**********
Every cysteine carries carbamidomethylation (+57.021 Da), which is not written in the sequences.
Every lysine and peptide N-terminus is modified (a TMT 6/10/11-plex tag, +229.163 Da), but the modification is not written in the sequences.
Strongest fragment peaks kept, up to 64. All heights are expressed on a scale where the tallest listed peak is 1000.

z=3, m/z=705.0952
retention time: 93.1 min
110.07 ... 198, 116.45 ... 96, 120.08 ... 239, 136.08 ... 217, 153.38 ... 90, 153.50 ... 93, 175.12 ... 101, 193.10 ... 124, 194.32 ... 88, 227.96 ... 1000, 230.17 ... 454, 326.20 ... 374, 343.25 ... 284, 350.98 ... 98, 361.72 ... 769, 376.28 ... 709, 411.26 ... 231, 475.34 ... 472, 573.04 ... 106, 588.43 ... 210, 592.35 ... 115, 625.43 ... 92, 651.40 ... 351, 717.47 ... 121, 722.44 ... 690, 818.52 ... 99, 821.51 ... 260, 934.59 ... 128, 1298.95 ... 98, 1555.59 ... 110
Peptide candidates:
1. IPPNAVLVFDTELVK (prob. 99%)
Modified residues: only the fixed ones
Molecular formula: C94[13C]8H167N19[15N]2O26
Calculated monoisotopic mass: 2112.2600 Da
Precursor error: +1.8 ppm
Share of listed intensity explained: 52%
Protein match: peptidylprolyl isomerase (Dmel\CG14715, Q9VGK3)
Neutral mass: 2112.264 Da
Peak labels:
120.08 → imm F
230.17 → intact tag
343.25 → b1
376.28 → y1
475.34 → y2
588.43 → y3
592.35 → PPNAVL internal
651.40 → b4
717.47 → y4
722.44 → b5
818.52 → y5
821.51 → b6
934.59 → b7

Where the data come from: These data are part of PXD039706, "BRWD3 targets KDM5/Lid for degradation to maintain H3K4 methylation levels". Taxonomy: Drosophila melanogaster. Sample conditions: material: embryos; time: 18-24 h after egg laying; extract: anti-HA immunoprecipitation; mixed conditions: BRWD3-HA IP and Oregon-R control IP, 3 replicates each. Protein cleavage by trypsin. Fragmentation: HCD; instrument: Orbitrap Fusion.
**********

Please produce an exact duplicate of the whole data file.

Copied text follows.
Every cysteine carries carbamidomethylation (+57.021 Da), which is not written in the sequences.
Every lysine and peptide N-terminus is modified (a TMT 6/10/11-plex tag, +229.163 Da), but the modification is not written in the sequences.
Strongest fragment peaks kept, up to 64. All heights are expressed on a scale where the tallest listed peak is 1000.

z=3, m/z=705.0952
retention time: 93.1 min
110.07 ... 198, 116.45 ... 96, 120.08 ... 239, 136.08 ... 217, 153.38 ... 90, 153.50 ... 93, 175.12 ... 101, 193.10 ... 124, 194.32 ... 88, 227.96 ... 1000, 230.17 ... 454, 326.20 ... 374, 343.25 ... 284, 350.98 ... 98, 361.72 ... 769, 376.28 ... 709, 411.26 ... 231, 475.34 ... 472, 573.04 ... 106, 588.43 ... 210, 592.35 ... 115, 625.43 ... 92, 651.40 ... 351, 717.47 ... 121, 722.44 ... 690, 818.52 ... 99, 821.51 ... 260, 934.59 ... 128, 1298.95 ... 98, 1555.59 ... 110
Peptide candidates:
1. IPPNAVLVFDTELVK (prob. 99%)
Modified residues: only the fixed ones
Molecular formula: C94[13C]8H167N19[15N]2O26
Calculated monoisotopic mass: 2112.2600 Da
Precursor error: +1.8 ppm
Share of listed intensity explained: 52%
Protein match: peptidylprolyl isomerase (Dmel\CG14715, Q9VGK3)
Neutral mass: 2112.264 Da
Peak labels:
120.08 → imm F
230.17 → intact tag
343.25 → b1
376.28 → y1
475.34 → y2
588.43 → y3
592.35 → PPNAVL internal
651.40 → b4
717.47 → y4
722.44 → b5
818.52 → y5
821.51 → b6
934.59 → b7

Where the data come from: These data are part of PXD039706, "BRWD3 targets KDM5/Lid for degradation to maintain H3K4 methylation levels". Taxonomy: Drosophila melanogaster. Sample conditions: material: embryos; time: 18-24 h after egg laying; extract: anti-HA immunoprecipitation; mixed conditions: BRWD3-HA IP and Oregon-R control IP, 3 replicates each. Protein cleavage by trypsin. Fragmentation: HCD; instrument: Orbitrap Fusion.